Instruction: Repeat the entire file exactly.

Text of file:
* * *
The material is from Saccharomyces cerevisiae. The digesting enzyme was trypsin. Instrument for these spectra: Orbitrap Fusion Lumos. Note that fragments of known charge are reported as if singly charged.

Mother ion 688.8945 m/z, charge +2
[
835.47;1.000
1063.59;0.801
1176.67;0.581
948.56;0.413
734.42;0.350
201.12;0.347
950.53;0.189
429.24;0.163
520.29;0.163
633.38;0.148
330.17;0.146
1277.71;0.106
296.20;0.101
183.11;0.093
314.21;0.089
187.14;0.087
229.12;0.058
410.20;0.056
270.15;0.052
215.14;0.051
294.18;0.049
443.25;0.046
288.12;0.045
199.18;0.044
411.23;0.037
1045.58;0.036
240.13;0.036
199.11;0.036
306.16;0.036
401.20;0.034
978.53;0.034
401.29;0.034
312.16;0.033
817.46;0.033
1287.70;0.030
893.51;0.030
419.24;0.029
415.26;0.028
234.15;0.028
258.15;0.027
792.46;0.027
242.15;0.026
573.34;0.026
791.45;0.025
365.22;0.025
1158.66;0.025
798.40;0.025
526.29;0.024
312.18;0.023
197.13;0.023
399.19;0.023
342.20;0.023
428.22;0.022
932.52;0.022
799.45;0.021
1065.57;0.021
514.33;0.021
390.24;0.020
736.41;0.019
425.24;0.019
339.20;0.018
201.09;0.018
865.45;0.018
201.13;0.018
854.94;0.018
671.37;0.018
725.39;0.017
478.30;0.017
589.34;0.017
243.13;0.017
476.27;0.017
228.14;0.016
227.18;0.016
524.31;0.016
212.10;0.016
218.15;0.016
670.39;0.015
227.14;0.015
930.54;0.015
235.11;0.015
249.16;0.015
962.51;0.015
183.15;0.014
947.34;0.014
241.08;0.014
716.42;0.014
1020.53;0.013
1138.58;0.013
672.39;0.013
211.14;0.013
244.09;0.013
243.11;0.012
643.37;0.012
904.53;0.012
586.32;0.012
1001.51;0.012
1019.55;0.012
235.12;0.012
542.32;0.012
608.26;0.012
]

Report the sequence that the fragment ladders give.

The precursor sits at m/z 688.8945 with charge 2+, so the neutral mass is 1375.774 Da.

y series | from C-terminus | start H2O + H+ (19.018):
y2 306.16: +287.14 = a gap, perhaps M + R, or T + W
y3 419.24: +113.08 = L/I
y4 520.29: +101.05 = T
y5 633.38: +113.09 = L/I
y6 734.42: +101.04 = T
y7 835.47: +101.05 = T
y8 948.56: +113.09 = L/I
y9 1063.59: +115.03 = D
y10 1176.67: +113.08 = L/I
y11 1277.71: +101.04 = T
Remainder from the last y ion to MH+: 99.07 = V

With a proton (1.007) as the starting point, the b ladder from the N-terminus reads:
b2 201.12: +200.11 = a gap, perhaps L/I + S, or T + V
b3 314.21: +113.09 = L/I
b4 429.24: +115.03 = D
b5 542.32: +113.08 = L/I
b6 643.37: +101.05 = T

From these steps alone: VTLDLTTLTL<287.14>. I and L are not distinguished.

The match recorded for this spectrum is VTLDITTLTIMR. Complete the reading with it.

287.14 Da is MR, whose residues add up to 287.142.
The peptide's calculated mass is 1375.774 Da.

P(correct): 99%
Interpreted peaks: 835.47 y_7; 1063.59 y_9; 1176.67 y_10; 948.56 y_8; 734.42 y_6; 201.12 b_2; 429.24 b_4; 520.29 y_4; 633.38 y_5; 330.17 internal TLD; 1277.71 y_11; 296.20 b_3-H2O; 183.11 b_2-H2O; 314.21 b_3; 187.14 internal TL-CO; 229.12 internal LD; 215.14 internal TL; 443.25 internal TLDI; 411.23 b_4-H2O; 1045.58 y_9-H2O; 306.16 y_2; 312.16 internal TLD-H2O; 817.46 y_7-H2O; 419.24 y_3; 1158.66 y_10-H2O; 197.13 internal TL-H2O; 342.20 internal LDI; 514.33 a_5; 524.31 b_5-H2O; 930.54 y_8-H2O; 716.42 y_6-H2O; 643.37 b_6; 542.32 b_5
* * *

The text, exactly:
The material is from Saccharomyces cerevisiae. The digesting enzyme was trypsin. Instrument for these spectra: Orbitrap Fusion Lumos. Note that fragments of known charge are reported as if singly charged.

Mother ion 688.8945 m/z, charge +2
[
835.47;1.000
1063.59;0.801
1176.67;0.581
948.56;0.413
734.42;0.350
201.12;0.347
950.53;0.189
429.24;0.163
520.29;0.163
633.38;0.148
330.17;0.146
1277.71;0.106
296.20;0.101
183.11;0.093
314.21;0.089
187.14;0.087
229.12;0.058
410.20;0.056
270.15;0.052
215.14;0.051
294.18;0.049
443.25;0.046
288.12;0.045
199.18;0.044
411.23;0.037
1045.58;0.036
240.13;0.036
199.11;0.036
306.16;0.036
401.20;0.034
978.53;0.034
401.29;0.034
312.16;0.033
817.46;0.033
1287.70;0.030
893.51;0.030
419.24;0.029
415.26;0.028
234.15;0.028
258.15;0.027
792.46;0.027
242.15;0.026
573.34;0.026
791.45;0.025
365.22;0.025
1158.66;0.025
798.40;0.025
526.29;0.024
312.18;0.023
197.13;0.023
399.19;0.023
342.20;0.023
428.22;0.022
932.52;0.022
799.45;0.021
1065.57;0.021
514.33;0.021
390.24;0.020
736.41;0.019
425.24;0.019
339.20;0.018
201.09;0.018
865.45;0.018
201.13;0.018
854.94;0.018
671.37;0.018
725.39;0.017
478.30;0.017
589.34;0.017
243.13;0.017
476.27;0.017
228.14;0.016
227.18;0.016
524.31;0.016
212.10;0.016
218.15;0.016
670.39;0.015
227.14;0.015
930.54;0.015
235.11;0.015
249.16;0.015
962.51;0.015
183.15;0.014
947.34;0.014
241.08;0.014
716.42;0.014
1020.53;0.013
1138.58;0.013
672.39;0.013
211.14;0.013
244.09;0.013
243.11;0.012
643.37;0.012
904.53;0.012
586.32;0.012
1001.51;0.012
1019.55;0.012
235.12;0.012
542.32;0.012
608.26;0.012
]

Report the sequence that the fragment ladders give.

The precursor sits at m/z 688.8945 with charge 2+, so the neutral mass is 1375.774 Da.

y series | from C-terminus | start H2O + H+ (19.018):
y2 306.16: +287.14 = a gap, perhaps M + R, or T + W
y3 419.24: +113.08 = L/I
y4 520.29: +101.05 = T
y5 633.38: +113.09 = L/I
y6 734.42: +101.04 = T
y7 835.47: +101.05 = T
y8 948.56: +113.09 = L/I
y9 1063.59: +115.03 = D
y10 1176.67: +113.08 = L/I
y11 1277.71: +101.04 = T
Remainder from the last y ion to MH+: 99.07 = V

With a proton (1.007) as the starting point, the b ladder from the N-terminus reads:
b2 201.12: +200.11 = a gap, perhaps L/I + S, or T + V
b3 314.21: +113.09 = L/I
b4 429.24: +115.03 = D
b5 542.32: +113.08 = L/I
b6 643.37: +101.05 = T

From these steps alone: VTLDLTTLTL<287.14>. I and L are not distinguished.

The match recorded for this spectrum is VTLDITTLTIMR. Complete the reading with it.

287.14 Da is MR, whose residues add up to 287.142.
The peptide's calculated mass is 1375.774 Da.

P(correct): 99%
Interpreted peaks: 835.47 y_7; 1063.59 y_9; 1176.67 y_10; 948.56 y_8; 734.42 y_6; 201.12 b_2; 429.24 b_4; 520.29 y_4; 633.38 y_5; 330.17 internal TLD; 1277.71 y_11; 296.20 b_3-H2O; 183.11 b_2-H2O; 314.21 b_3; 187.14 internal TL-CO; 229.12 internal LD; 215.14 internal TL; 443.25 internal TLDI; 411.23 b_4-H2O; 1045.58 y_9-H2O; 306.16 y_2; 312.16 internal TLD-H2O; 817.46 y_7-H2O; 419.24 y_3; 1158.66 y_10-H2O; 197.13 internal TL-H2O; 342.20 internal LDI; 514.33 a_5; 524.31 b_5-H2O; 930.54 y_8-H2O; 716.42 y_6-H2O; 643.37 b_6; 542.32 b_5